December 9, 1909: American suffragist Alice Paul has been freed from London’s Holloway Prison!
December 8, 1913: A hundred banner-bearing members of the National American Woman Suffrage Association marched to the White House today and were cordially received by President Wilson.
December 7, 1913: No Sunday rest for National American Woman Suffrage Association National Board members or the 48 State representatives who are spending today busily planning what to say to President Wilson tomorrow at the White House. The meeting has become even more important amid a growing consensus that three days of testimony before the […]
“We call on all citizens of this country, and everyone globally who is repulsed by authoritarianism, to stand with us. Stand with truth.”
“You know, people, people often ask me why I choose the subjects that I do—and it’s really based on my barometer of anger. If something makes me very angry, that’s what I really want to focus on.”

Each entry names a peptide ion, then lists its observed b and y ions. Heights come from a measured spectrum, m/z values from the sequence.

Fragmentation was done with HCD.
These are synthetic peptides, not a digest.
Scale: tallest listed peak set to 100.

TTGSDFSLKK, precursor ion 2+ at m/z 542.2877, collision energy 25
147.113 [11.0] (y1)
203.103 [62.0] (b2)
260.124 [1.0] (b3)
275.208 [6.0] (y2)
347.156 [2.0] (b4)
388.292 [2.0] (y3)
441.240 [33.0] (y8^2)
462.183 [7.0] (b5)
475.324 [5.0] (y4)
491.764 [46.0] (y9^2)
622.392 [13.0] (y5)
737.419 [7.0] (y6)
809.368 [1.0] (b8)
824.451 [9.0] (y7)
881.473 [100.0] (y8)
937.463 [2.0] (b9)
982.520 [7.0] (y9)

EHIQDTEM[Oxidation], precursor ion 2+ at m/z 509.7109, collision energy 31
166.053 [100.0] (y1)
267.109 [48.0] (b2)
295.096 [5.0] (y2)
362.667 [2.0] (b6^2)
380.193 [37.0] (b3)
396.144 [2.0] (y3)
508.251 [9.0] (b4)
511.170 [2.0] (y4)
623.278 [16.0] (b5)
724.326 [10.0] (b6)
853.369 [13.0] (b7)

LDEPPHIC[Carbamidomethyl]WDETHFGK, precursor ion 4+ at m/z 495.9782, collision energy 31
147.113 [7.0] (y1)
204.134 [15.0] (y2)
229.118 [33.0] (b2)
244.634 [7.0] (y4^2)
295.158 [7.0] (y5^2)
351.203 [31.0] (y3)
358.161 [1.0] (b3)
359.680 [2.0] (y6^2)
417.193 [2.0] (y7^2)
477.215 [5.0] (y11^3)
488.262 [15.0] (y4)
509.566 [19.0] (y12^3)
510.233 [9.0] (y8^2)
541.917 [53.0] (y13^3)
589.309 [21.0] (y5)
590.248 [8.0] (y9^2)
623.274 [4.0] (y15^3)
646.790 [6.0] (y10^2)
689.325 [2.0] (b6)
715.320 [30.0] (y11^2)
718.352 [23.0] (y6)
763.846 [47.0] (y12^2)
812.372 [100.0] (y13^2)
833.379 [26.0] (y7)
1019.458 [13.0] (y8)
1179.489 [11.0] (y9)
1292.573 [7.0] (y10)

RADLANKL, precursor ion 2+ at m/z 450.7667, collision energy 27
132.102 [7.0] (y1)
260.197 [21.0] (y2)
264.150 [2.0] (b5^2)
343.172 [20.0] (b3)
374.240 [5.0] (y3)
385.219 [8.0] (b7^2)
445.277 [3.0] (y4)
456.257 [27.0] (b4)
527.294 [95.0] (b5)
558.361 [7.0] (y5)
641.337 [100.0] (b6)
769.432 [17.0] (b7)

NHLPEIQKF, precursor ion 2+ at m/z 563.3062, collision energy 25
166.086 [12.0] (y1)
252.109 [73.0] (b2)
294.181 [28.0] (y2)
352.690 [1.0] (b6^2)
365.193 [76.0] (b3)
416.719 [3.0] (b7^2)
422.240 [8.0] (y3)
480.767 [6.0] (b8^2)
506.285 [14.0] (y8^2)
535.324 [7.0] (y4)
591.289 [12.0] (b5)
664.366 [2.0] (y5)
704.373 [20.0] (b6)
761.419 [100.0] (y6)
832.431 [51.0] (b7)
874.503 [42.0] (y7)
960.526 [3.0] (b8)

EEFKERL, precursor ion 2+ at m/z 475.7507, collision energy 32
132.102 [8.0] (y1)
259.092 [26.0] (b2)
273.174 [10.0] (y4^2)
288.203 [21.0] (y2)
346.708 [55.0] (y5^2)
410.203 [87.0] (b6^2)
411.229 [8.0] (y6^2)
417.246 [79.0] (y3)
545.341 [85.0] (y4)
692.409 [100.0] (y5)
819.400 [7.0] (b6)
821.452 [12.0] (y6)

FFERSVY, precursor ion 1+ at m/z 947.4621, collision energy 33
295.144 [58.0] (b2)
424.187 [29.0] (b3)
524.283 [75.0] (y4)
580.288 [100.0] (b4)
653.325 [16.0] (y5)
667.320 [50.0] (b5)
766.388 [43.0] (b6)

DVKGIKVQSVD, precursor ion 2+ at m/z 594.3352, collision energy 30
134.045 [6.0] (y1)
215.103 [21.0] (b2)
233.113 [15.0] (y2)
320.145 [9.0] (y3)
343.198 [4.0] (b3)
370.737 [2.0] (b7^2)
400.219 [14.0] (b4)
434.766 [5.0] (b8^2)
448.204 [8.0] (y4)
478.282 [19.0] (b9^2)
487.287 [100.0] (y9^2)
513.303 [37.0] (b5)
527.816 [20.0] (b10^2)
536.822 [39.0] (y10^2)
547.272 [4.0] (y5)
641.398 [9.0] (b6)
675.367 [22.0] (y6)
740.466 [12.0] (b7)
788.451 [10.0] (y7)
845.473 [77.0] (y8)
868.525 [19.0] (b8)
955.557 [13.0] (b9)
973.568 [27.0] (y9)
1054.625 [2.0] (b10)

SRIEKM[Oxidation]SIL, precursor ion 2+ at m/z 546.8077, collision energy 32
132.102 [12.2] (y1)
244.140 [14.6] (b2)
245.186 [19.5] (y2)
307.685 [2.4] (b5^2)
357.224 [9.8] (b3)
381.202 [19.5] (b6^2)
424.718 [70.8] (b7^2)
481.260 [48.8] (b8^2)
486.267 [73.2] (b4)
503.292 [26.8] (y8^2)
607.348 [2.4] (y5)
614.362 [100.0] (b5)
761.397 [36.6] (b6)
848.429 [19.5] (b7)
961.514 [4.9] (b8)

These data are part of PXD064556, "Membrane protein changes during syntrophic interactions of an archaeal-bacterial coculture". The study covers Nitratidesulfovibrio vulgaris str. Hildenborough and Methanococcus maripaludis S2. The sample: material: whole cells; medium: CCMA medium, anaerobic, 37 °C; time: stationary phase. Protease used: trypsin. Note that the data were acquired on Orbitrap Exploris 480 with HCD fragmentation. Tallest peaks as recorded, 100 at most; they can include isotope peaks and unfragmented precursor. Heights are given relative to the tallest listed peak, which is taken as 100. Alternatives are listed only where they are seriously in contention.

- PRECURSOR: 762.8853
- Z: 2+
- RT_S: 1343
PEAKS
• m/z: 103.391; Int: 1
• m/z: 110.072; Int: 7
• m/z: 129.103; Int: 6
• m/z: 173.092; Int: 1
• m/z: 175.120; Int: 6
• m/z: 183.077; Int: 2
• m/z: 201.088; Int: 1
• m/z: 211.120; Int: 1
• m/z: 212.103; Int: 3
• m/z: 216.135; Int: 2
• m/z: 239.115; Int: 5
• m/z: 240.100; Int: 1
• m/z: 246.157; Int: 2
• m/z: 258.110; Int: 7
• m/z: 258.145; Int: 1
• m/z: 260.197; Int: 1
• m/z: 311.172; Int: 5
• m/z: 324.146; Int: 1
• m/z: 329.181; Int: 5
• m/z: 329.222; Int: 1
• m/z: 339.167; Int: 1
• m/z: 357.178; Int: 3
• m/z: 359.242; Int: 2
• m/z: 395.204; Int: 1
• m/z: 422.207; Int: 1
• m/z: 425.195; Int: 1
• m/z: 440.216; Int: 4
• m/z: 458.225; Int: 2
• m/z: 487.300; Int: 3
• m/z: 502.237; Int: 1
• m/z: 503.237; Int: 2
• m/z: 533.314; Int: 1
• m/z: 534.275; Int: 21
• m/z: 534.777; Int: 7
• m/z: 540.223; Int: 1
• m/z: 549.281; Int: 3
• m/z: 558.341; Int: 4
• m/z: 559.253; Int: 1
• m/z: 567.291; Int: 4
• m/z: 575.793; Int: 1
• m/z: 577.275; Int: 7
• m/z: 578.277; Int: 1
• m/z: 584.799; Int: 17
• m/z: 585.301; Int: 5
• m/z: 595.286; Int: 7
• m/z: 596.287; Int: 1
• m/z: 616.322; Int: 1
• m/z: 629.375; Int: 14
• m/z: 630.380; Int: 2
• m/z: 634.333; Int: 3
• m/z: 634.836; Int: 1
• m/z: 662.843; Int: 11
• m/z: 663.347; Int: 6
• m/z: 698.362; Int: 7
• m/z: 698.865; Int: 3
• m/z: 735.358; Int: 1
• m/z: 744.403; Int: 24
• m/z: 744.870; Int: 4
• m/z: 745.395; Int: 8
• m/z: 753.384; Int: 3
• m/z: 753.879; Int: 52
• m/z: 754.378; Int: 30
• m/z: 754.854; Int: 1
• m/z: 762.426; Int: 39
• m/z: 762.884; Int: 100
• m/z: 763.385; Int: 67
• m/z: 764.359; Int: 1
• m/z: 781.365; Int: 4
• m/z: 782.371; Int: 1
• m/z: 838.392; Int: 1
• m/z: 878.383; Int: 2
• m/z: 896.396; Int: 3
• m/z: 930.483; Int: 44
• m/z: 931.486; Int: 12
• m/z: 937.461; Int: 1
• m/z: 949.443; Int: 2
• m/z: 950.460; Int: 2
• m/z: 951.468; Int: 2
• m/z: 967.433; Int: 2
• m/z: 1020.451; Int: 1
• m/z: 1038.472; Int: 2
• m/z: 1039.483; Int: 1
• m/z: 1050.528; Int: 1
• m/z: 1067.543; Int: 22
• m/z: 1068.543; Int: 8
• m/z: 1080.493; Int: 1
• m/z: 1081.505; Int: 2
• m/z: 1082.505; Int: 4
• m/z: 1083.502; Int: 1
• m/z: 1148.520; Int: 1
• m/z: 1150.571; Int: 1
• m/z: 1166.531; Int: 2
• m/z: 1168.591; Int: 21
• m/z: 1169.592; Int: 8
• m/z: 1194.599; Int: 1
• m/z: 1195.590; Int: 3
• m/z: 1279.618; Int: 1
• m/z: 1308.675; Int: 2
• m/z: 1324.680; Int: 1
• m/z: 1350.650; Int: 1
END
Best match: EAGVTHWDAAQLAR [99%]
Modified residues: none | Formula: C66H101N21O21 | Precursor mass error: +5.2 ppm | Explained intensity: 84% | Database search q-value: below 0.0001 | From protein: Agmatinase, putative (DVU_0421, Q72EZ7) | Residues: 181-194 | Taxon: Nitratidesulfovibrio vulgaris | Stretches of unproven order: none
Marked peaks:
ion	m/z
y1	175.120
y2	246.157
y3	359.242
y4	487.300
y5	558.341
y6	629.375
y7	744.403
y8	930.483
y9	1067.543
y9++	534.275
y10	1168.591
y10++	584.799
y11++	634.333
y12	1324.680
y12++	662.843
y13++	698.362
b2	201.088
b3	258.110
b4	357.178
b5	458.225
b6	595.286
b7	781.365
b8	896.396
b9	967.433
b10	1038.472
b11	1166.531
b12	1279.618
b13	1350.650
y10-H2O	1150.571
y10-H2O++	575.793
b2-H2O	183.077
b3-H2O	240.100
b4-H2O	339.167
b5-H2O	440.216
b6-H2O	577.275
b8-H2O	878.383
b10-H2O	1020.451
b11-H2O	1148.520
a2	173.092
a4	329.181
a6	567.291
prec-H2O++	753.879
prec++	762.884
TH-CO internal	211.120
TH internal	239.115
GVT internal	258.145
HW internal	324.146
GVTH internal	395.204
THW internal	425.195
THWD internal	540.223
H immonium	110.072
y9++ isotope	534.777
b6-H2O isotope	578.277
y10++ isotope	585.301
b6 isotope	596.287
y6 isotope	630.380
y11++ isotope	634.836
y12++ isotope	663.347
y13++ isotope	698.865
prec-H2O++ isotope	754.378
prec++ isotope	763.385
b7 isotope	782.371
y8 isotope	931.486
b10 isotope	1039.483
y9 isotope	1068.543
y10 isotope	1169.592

Raising the issue of sexual harassment on the presidential debate stage was only the first step for the #MeTooVoter campaign.
December 6, 1913: Persistence pays! President Wilson has agreed to receive a NAWSA delegation at the White House in two days.
“Most companies don’t talk about issues like sexual violence because doing so risks inviting negative headlines and public criticism. But we feel it’s time for a new approach.”
About 200 organizations and 700 individuals filed 27 legal briefs in June v. Gee, an abortion case before the Supreme Court, on December 2. One brief—filed by the Feminist Majority Foundation, NOW, the Southern Poverty Law Center and the Women’s Law Project—showcases how TRAP laws, in a climate of violence and harassment against abortion providers, force clinics to close.
“His wrongdoing strikes at the very heart of our constitution,” Nancy Pelosi explained. “Our democracy is what is at stake. The president leaves us no choice but to act because he is trying to corrupt, once again, the election for his own benefit.”